The security of identity data increasingly exposed by leaving traces while using applications or internet-based services. Even though this is part of the business relationship between users and providers in theory, the storage of sensitive identity data is surrounded by high uncertainty. The provided customer data builds the digital identity, which is being used by service providers to collect and analyse information and thus, create customized offerings and advertising. As a matter of fact, service providers are not inclined to guarantee the highest data security level, because data collection and usage is the key determent in its business models itself. In order to maintain data security, the overarching technology-architecture paradigm becomes a crucial part, including evaluation of Perimeter Networks and Zero Trusted Networks. Hence, the pros and cons of the perimeter security approach and Zero Trusted Network Architecture are being evaluated. Having the paradigmatic requirements changes on one side, regulatory authorities are needed to strengthen customer data by introducing legislative initiatives such as the IT Security Act, the European Payment Services Directive II (PSD) and the General Data Protection Regulation (GDPR). As the sovereignty of the individual digital identity is becoming crucial to its users, stakeholders must find new guidelines to adapt their security architectures.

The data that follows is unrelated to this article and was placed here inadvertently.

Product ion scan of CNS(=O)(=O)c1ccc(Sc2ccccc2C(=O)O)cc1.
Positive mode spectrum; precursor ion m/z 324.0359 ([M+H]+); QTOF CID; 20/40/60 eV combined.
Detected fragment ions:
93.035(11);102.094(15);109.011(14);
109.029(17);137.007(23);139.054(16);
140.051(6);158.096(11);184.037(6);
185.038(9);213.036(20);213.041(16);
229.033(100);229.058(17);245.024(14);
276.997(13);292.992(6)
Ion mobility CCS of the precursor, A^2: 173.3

Artificial intelligence is undoubtedly one of the most highly discussed technology topics at present. You will struggle to find any mass media source which does not contain any reference to machine learning, deep learning or artificial intelligence.
The new regulations concerning strong customer authentication and secure communication (RTS SCA & SC) under PSD II were published by the EU Commission on November 27, 2017. At first glance two points, in particular, come to mind: On the one hand, the requirements have been worded very generally, meaning that applying these rules to concrete payment processes will prove a major challenge to many market participants. On the other, the underlying security paradigms all appear to be inconsistent with one another. Even though these points were continually debated during the long consultation phase – including consultations, public hearings, numerous meetings involving market participants and the European Banking Authority (EBA), the final version of the RTS still does not provide sufficient clarity on the subject.